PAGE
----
The act came into force in 2009, in order to:

"regulate the provision of timeshare accommodation in Belize; to provide for the registration of timeshare accommodation developers, to provide for the payment of licensing fees for timeshare accommodation; to provide for the payment of occupancy tax by the holders of timeshare rights; and to provide for matters connected or incidental thereto."

The act not only regulates registration and payment of taxes, among other things, but also provides a guarantee to potential investors that the premises meets required legal standards. It allows third parties (eg, lending agencies and insurers) to determine the extent of the responsibilities that they undertake when engaging in business with a timeshare property.

Specifically, Section 5(1) of the act states:

"5. (1) No premises shall be leased, sold or used for the purposes of a timeshare accommodation unless such premises and the developer are registered under this Act and a licence is obtained by the developer from the Registrar in that behalf.

(2) An application for registration in respect of any premises used for the purposes of timeshare accommodation on a day this Act comes into operation shall be made within thirty days of that date."

These sections mandate that any premises desirous of becoming a timeshare accommodation must be registered before they can attain such a status. Section 5(2) makes this a strict requirement, since a deadline was given for application for registration of premises which acted as timeshare accommodations before the enactment of the act.

The court stated:

"if subsection (2) is complied with and the application is approved, then those premises which formerly were only being used as timeshare accommodation would then achieve the status of a timeshare accommodation for the purposes of The Act."

The act was passed to regulate and eliminate the dangers of agreements such as the membership agreements used at Sueno Del Mar, but in order to acquire that protection, it was compulsory that membership agreements be registered. Failure to comply with the act meant that the status of timeshare accommodation was never achieved and consequently the claimants were unable to assert any rights in priority to the bank's mortgage interest.

The culpability lies not only with the claimants in signing suspect membership agreements, but also with Sueño Del Mar Limited:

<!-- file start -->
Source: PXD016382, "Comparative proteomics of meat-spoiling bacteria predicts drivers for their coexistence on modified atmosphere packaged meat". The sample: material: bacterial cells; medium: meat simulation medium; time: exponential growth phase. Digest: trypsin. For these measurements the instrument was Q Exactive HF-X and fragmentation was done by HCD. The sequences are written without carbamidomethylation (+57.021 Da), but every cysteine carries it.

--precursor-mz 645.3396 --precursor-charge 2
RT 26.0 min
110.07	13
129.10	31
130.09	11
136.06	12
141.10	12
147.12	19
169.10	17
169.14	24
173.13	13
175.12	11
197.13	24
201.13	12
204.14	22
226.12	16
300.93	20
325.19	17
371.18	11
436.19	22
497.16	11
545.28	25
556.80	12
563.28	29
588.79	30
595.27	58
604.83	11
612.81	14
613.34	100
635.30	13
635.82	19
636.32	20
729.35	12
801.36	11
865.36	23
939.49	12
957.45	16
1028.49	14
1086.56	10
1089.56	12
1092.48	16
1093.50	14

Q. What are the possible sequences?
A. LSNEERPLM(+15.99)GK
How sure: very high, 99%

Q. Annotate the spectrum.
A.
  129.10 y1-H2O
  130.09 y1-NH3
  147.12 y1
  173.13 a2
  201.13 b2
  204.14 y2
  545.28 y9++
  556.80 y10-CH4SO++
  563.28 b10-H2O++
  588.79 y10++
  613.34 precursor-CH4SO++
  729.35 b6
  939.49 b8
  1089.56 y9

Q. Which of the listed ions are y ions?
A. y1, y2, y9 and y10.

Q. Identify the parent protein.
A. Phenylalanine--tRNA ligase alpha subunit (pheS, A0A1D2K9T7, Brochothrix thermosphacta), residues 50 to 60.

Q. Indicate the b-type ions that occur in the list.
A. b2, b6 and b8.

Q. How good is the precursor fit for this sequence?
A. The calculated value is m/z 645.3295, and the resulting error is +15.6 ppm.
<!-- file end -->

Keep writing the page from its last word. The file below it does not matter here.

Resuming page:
"However, the onus to perform the contracts entered into with the Claimants remains with The Company. It is The Company which ought to have done all that was required, to ensure that it fulfilled its contractual obligations including, if necessary, full compliance with The Act once it was passed. It was always open to the Claimants to seek the court's help in enforcing the proper performance of those agreements. They did nothing."

Apart from failing to register the agreements for timeshare purposes, stamp duty was not paid on the membership agreements. The court held that the Stamp Duties Act required ad volarem stamp duty to be paid on the membership agreement, and not doing so "allowed the Company to keep private that which the law demanded to be public, to defraud the revenue and consequently to deny themselves even the rights they contracted for".

Comment

This decision underscores the importance of obtaining legal advice before entering into agreements or transactions, whether local or international. Failure to do so may have drastic consequences. The claimants have been held to be bereft of rights – notwithstanding their substantial investment of more than US$17 million – because, along with Sueño Del Mar Limited, they set out to evade legal requirements and have been made to pay the price.

For further information on this topic please contact Eamon Courtenay at Courtenay Coye LLP by telephone (+1 345 814 2013) or email (ecourtenay@courtenaycoye.com). The Courtenay Coye LLP website can be accessed at www.courtenaycoye.com.

This article was first published by the International Law Office, a premium online legal update service for major companies and law firms worldwide. Register for a free subscription.